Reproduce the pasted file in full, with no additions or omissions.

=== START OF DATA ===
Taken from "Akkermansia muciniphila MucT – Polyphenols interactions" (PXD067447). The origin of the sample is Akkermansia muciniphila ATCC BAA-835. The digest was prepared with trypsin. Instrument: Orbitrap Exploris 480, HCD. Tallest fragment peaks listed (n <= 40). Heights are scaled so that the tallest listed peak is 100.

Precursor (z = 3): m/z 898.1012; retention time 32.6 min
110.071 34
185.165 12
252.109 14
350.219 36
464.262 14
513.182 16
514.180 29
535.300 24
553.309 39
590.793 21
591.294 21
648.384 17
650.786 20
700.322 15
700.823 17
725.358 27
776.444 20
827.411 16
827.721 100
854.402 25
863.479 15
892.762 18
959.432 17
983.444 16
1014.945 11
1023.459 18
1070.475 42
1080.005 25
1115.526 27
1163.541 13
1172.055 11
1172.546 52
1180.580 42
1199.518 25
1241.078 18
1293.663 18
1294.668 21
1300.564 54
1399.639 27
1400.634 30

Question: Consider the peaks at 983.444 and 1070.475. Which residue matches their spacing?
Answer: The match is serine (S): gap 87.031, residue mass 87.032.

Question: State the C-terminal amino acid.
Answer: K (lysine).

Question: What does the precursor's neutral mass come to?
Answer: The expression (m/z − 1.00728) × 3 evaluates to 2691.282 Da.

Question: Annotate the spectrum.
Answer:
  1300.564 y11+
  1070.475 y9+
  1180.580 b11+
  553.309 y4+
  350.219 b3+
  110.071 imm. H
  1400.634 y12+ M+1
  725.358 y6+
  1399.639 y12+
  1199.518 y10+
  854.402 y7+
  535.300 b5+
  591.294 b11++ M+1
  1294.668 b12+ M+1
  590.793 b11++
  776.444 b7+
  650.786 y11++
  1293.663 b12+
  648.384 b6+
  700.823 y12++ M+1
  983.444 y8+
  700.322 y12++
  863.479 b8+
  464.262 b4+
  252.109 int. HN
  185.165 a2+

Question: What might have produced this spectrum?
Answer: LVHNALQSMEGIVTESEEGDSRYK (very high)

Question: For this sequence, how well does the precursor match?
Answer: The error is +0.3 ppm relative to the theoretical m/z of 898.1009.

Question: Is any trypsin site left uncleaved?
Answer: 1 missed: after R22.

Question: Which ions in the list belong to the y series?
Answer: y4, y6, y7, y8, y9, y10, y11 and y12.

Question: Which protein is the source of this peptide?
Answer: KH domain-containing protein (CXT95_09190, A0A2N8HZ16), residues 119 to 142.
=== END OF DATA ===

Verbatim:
Taken from "Akkermansia muciniphila MucT – Polyphenols interactions" (PXD067447). The origin of the sample is Akkermansia muciniphila ATCC BAA-835. The digest was prepared with trypsin. Instrument: Orbitrap Exploris 480, HCD. Tallest fragment peaks listed (n <= 40). Heights are scaled so that the tallest listed peak is 100.

Precursor (z = 3): m/z 898.1012; retention time 32.6 min
110.071 34
185.165 12
252.109 14
350.219 36
464.262 14
513.182 16
514.180 29
535.300 24
553.309 39
590.793 21
591.294 21
648.384 17
650.786 20
700.322 15
700.823 17
725.358 27
776.444 20
827.411 16
827.721 100
854.402 25
863.479 15
892.762 18
959.432 17
983.444 16
1014.945 11
1023.459 18
1070.475 42
1080.005 25
1115.526 27
1163.541 13
1172.055 11
1172.546 52
1180.580 42
1199.518 25
1241.078 18
1293.663 18
1294.668 21
1300.564 54
1399.639 27
1400.634 30

Question: Consider the peaks at 983.444 and 1070.475. Which residue matches their spacing?
Answer: The match is serine (S): gap 87.031, residue mass 87.032.

Question: State the C-terminal amino acid.
Answer: K (lysine).

Question: What does the precursor's neutral mass come to?
Answer: The expression (m/z − 1.00728) × 3 evaluates to 2691.282 Da.

Question: Annotate the spectrum.
Answer:
  1300.564 y11+
  1070.475 y9+
  1180.580 b11+
  553.309 y4+
  350.219 b3+
  110.071 imm. H
  1400.634 y12+ M+1
  725.358 y6+
  1399.639 y12+
  1199.518 y10+
  854.402 y7+
  535.300 b5+
  591.294 b11++ M+1
  1294.668 b12+ M+1
  590.793 b11++
  776.444 b7+
  650.786 y11++
  1293.663 b12+
  648.384 b6+
  700.823 y12++ M+1
  983.444 y8+
  700.322 y12++
  863.479 b8+
  464.262 b4+
  252.109 int. HN
  185.165 a2+

Question: What might have produced this spectrum?
Answer: LVHNALQSMEGIVTESEEGDSRYK (very high)

Question: For this sequence, how well does the precursor match?
Answer: The error is +0.3 ppm relative to the theoretical m/z of 898.1009.

Question: Is any trypsin site left uncleaved?
Answer: 1 missed: after R22.

Question: Which ions in the list belong to the y series?
Answer: y4, y6, y7, y8, y9, y10, y11 and y12.

Question: Which protein is the source of this peptide?
Answer: KH domain-containing protein (CXT95_09190, A0A2N8HZ16), residues 119 to 142.